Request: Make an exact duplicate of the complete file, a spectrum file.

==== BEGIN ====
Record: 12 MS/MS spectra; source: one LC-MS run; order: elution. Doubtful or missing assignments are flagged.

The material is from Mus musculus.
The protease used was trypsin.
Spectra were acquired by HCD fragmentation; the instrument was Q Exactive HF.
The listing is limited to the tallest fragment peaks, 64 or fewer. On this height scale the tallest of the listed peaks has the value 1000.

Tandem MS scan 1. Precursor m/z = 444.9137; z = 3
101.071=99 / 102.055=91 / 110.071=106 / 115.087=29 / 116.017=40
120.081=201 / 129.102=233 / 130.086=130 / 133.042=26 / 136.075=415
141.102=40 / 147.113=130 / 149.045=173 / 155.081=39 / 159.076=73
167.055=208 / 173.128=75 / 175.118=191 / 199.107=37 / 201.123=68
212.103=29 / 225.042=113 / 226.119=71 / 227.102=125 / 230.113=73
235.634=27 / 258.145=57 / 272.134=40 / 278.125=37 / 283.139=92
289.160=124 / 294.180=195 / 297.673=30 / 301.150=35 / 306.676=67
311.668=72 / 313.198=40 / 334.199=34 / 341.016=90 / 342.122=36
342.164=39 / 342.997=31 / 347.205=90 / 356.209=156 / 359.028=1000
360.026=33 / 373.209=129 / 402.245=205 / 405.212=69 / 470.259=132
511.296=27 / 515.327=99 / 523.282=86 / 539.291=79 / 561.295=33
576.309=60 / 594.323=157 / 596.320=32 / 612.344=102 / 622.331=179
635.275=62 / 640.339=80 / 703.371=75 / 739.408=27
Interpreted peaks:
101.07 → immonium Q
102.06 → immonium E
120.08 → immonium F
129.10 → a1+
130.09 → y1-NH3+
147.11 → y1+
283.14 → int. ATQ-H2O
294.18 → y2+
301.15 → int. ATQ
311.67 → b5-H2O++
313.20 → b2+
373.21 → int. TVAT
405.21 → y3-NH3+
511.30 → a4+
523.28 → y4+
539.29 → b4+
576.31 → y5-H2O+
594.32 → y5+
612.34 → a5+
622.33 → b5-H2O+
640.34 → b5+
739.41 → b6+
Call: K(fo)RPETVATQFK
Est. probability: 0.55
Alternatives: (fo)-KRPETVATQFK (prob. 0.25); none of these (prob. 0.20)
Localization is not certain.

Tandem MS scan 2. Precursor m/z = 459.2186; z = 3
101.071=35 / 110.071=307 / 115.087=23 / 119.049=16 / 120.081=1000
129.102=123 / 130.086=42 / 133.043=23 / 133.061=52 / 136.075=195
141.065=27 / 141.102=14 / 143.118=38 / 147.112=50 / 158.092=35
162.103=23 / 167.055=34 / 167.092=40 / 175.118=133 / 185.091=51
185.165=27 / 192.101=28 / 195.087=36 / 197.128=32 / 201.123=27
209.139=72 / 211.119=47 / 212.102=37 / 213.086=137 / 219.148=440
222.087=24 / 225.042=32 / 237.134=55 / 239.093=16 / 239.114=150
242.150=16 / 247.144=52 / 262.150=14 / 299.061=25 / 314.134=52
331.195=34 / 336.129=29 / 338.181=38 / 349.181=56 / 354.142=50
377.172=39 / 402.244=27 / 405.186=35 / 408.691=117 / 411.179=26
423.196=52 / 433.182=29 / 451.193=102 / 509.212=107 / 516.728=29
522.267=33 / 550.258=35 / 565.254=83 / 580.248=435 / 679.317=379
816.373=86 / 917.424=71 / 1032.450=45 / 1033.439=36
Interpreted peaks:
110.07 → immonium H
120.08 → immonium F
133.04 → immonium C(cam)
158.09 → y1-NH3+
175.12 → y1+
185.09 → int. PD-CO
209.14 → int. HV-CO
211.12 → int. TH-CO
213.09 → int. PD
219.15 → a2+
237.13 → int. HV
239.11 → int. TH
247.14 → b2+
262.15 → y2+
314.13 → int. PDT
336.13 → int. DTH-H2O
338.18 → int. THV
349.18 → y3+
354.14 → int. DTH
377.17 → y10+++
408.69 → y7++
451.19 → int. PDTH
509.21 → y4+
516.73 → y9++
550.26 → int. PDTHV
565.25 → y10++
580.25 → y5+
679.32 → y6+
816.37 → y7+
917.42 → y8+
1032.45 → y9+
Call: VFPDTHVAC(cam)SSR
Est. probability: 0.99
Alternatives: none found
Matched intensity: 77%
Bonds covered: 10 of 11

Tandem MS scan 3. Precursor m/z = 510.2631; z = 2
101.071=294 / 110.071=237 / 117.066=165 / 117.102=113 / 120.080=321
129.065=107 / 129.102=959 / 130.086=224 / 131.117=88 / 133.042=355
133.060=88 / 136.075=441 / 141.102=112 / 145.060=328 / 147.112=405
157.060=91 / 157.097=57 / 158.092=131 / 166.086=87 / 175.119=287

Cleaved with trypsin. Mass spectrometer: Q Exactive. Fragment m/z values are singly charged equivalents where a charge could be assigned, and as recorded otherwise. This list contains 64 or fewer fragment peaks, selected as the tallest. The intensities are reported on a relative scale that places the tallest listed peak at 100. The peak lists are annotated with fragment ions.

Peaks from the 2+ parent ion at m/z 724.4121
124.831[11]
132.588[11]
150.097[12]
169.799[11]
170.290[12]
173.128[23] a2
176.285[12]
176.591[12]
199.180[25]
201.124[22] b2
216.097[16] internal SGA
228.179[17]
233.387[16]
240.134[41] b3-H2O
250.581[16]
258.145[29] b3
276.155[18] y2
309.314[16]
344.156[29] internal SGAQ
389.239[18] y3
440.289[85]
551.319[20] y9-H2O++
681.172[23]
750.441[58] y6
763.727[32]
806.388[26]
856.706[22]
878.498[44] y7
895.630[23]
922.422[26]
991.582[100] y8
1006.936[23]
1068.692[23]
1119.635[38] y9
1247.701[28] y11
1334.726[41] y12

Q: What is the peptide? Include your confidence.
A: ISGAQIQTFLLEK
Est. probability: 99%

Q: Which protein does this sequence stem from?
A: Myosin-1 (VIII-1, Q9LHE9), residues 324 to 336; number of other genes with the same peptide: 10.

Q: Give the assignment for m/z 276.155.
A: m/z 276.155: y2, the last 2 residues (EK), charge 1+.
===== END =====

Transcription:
Record: 12 MS/MS spectra; source: one LC-MS run; order: elution. Doubtful or missing assignments are flagged.

The material is from Mus musculus.
The protease used was trypsin.
Spectra were acquired by HCD fragmentation; the instrument was Q Exactive HF.
The listing is limited to the tallest fragment peaks, 64 or fewer. On this height scale the tallest of the listed peaks has the value 1000.

Tandem MS scan 1. Precursor m/z = 444.9137; z = 3
101.071=99 / 102.055=91 / 110.071=106 / 115.087=29 / 116.017=40
120.081=201 / 129.102=233 / 130.086=130 / 133.042=26 / 136.075=415
141.102=40 / 147.113=130 / 149.045=173 / 155.081=39 / 159.076=73
167.055=208 / 173.128=75 / 175.118=191 / 199.107=37 / 201.123=68
212.103=29 / 225.042=113 / 226.119=71 / 227.102=125 / 230.113=73
235.634=27 / 258.145=57 / 272.134=40 / 278.125=37 / 283.139=92
289.160=124 / 294.180=195 / 297.673=30 / 301.150=35 / 306.676=67
311.668=72 / 313.198=40 / 334.199=34 / 341.016=90 / 342.122=36
342.164=39 / 342.997=31 / 347.205=90 / 356.209=156 / 359.028=1000
360.026=33 / 373.209=129 / 402.245=205 / 405.212=69 / 470.259=132
511.296=27 / 515.327=99 / 523.282=86 / 539.291=79 / 561.295=33
576.309=60 / 594.323=157 / 596.320=32 / 612.344=102 / 622.331=179
635.275=62 / 640.339=80 / 703.371=75 / 739.408=27
Interpreted peaks:
101.07 → immonium Q
102.06 → immonium E
120.08 → immonium F
129.10 → a1+
130.09 → y1-NH3+
147.11 → y1+
283.14 → int. ATQ-H2O
294.18 → y2+
301.15 → int. ATQ
311.67 → b5-H2O++
313.20 → b2+
373.21 → int. TVAT
405.21 → y3-NH3+
511.30 → a4+
523.28 → y4+
539.29 → b4+
576.31 → y5-H2O+
594.32 → y5+
612.34 → a5+
622.33 → b5-H2O+
640.34 → b5+
739.41 → b6+
Call: K(fo)RPETVATQFK
Est. probability: 0.55
Alternatives: (fo)-KRPETVATQFK (prob. 0.25); none of these (prob. 0.20)
Localization is not certain.

Tandem MS scan 2. Precursor m/z = 459.2186; z = 3
101.071=35 / 110.071=307 / 115.087=23 / 119.049=16 / 120.081=1000
129.102=123 / 130.086=42 / 133.043=23 / 133.061=52 / 136.075=195
141.065=27 / 141.102=14 / 143.118=38 / 147.112=50 / 158.092=35
162.103=23 / 167.055=34 / 167.092=40 / 175.118=133 / 185.091=51
185.165=27 / 192.101=28 / 195.087=36 / 197.128=32 / 201.123=27
209.139=72 / 211.119=47 / 212.102=37 / 213.086=137 / 219.148=440
222.087=24 / 225.042=32 / 237.134=55 / 239.093=16 / 239.114=150
242.150=16 / 247.144=52 / 262.150=14 / 299.061=25 / 314.134=52
331.195=34 / 336.129=29 / 338.181=38 / 349.181=56 / 354.142=50
377.172=39 / 402.244=27 / 405.186=35 / 408.691=117 / 411.179=26
423.196=52 / 433.182=29 / 451.193=102 / 509.212=107 / 516.728=29
522.267=33 / 550.258=35 / 565.254=83 / 580.248=435 / 679.317=379
816.373=86 / 917.424=71 / 1032.450=45 / 1033.439=36
Interpreted peaks:
110.07 → immonium H
120.08 → immonium F
133.04 → immonium C(cam)
158.09 → y1-NH3+
175.12 → y1+
185.09 → int. PD-CO
209.14 → int. HV-CO
211.12 → int. TH-CO
213.09 → int. PD
219.15 → a2+
237.13 → int. HV
239.11 → int. TH
247.14 → b2+
262.15 → y2+
314.13 → int. PDT
336.13 → int. DTH-H2O
338.18 → int. THV
349.18 → y3+
354.14 → int. DTH
377.17 → y10+++
408.69 → y7++
451.19 → int. PDTH
509.21 → y4+
516.73 → y9++
550.26 → int. PDTHV
565.25 → y10++
580.25 → y5+
679.32 → y6+
816.37 → y7+
917.42 → y8+
1032.45 → y9+
Call: VFPDTHVAC(cam)SSR
Est. probability: 0.99
Alternatives: none found
Matched intensity: 77%
Bonds covered: 10 of 11

Tandem MS scan 3. Precursor m/z = 510.2631; z = 2
101.071=294 / 110.071=237 / 117.066=165 / 117.102=113 / 120.080=321
129.065=107 / 129.102=959 / 130.086=224 / 131.117=88 / 133.042=355
133.060=88 / 136.075=441 / 141.102=112 / 145.060=328 / 147.112=405
157.060=91 / 157.097=57 / 158.092=131 / 166.086=87 / 175.119=287

Cleaved with trypsin. Mass spectrometer: Q Exactive. Fragment m/z values are singly charged equivalents where a charge could be assigned, and as recorded otherwise. This list contains 64 or fewer fragment peaks, selected as the tallest. The intensities are reported on a relative scale that places the tallest listed peak at 100. The peak lists are annotated with fragment ions.

Peaks from the 2+ parent ion at m/z 724.4121
124.831[11]
132.588[11]
150.097[12]
169.799[11]
170.290[12]
173.128[23] a2
176.285[12]
176.591[12]
199.180[25]
201.124[22] b2
216.097[16] internal SGA
228.179[17]
233.387[16]
240.134[41] b3-H2O
250.581[16]
258.145[29] b3
276.155[18] y2
309.314[16]
344.156[29] internal SGAQ
389.239[18] y3
440.289[85]
551.319[20] y9-H2O++
681.172[23]
750.441[58] y6
763.727[32]
806.388[26]
856.706[22]
878.498[44] y7
895.630[23]
922.422[26]
991.582[100] y8
1006.936[23]
1068.692[23]
1119.635[38] y9
1247.701[28] y11
1334.726[41] y12

Q: What is the peptide? Include your confidence.
A: ISGAQIQTFLLEK
Est. probability: 99%

Q: Which protein does this sequence stem from?
A: Myosin-1 (VIII-1, Q9LHE9), residues 324 to 336; number of other genes with the same peptide: 10.

Q: Give the assignment for m/z 276.155.
A: m/z 276.155: y2, the last 2 residues (EK), charge 1+.